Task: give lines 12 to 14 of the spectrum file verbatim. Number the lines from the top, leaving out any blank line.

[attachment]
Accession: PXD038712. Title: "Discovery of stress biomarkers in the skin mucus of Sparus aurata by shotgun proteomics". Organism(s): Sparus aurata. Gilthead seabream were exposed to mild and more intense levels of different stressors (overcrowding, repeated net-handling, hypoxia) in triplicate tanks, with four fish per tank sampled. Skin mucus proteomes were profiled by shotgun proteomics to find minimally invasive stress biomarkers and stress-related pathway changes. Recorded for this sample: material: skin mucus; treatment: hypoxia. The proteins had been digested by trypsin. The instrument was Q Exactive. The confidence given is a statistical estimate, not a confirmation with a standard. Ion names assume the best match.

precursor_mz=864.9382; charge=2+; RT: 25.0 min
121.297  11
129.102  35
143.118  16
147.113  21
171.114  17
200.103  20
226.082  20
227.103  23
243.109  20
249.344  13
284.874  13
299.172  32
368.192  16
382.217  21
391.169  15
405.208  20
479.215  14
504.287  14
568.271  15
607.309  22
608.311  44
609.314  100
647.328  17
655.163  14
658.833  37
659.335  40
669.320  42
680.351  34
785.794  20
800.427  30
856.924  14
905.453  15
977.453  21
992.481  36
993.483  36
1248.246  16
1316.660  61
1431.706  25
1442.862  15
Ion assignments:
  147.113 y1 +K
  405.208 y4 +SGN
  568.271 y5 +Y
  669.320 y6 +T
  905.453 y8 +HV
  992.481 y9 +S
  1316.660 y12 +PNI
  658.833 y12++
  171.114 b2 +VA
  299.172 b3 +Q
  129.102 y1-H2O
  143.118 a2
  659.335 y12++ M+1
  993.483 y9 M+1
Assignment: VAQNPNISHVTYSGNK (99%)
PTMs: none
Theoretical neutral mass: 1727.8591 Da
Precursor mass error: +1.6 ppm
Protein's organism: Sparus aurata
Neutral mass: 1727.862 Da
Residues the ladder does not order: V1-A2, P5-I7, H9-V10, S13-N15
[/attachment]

249.344  13
284.874  13
299.172  32